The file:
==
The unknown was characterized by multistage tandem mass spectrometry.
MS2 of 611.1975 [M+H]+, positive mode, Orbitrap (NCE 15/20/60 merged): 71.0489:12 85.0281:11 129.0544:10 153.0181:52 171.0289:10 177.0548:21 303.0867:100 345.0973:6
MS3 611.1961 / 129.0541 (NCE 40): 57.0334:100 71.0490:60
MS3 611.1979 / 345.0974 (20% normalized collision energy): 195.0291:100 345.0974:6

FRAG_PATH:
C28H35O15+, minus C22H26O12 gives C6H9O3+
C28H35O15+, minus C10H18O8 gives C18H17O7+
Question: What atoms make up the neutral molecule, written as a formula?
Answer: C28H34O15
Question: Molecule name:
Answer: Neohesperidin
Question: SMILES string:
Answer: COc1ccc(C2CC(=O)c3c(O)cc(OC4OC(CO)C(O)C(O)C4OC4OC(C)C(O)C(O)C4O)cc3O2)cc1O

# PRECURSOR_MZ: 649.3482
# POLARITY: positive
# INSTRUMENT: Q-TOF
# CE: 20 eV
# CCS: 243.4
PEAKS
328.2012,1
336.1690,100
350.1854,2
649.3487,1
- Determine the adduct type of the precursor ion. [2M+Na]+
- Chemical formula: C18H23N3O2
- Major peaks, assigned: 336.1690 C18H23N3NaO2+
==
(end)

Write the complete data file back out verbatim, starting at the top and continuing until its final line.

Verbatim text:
The unknown was characterized by multistage tandem mass spectrometry.
MS2 of 611.1975 [M+H]+, positive mode, Orbitrap (NCE 15/20/60 merged): 71.0489:12 85.0281:11 129.0544:10 153.0181:52 171.0289:10 177.0548:21 303.0867:100 345.0973:6
MS3 611.1961 / 129.0541 (NCE 40): 57.0334:100 71.0490:60
MS3 611.1979 / 345.0974 (20% normalized collision energy): 195.0291:100 345.0974:6

FRAG_PATH:
C28H35O15+, minus C22H26O12 gives C6H9O3+
C28H35O15+, minus C10H18O8 gives C18H17O7+
Question: What atoms make up the neutral molecule, written as a formula?
Answer: C28H34O15
Question: Molecule name:
Answer: Neohesperidin
Question: SMILES string:
Answer: COc1ccc(C2CC(=O)c3c(O)cc(OC4OC(CO)C(O)C(O)C4OC4OC(C)C(O)C(O)C4O)cc3O2)cc1O

# PRECURSOR_MZ: 649.3482
# POLARITY: positive
# INSTRUMENT: Q-TOF
# CE: 20 eV
# CCS: 243.4
PEAKS
328.2012,1
336.1690,100
350.1854,2
649.3487,1
- Determine the adduct type of the precursor ion. [2M+Na]+
- Chemical formula: C18H23N3O2
- Major peaks, assigned: 336.1690 C18H23N3NaO2+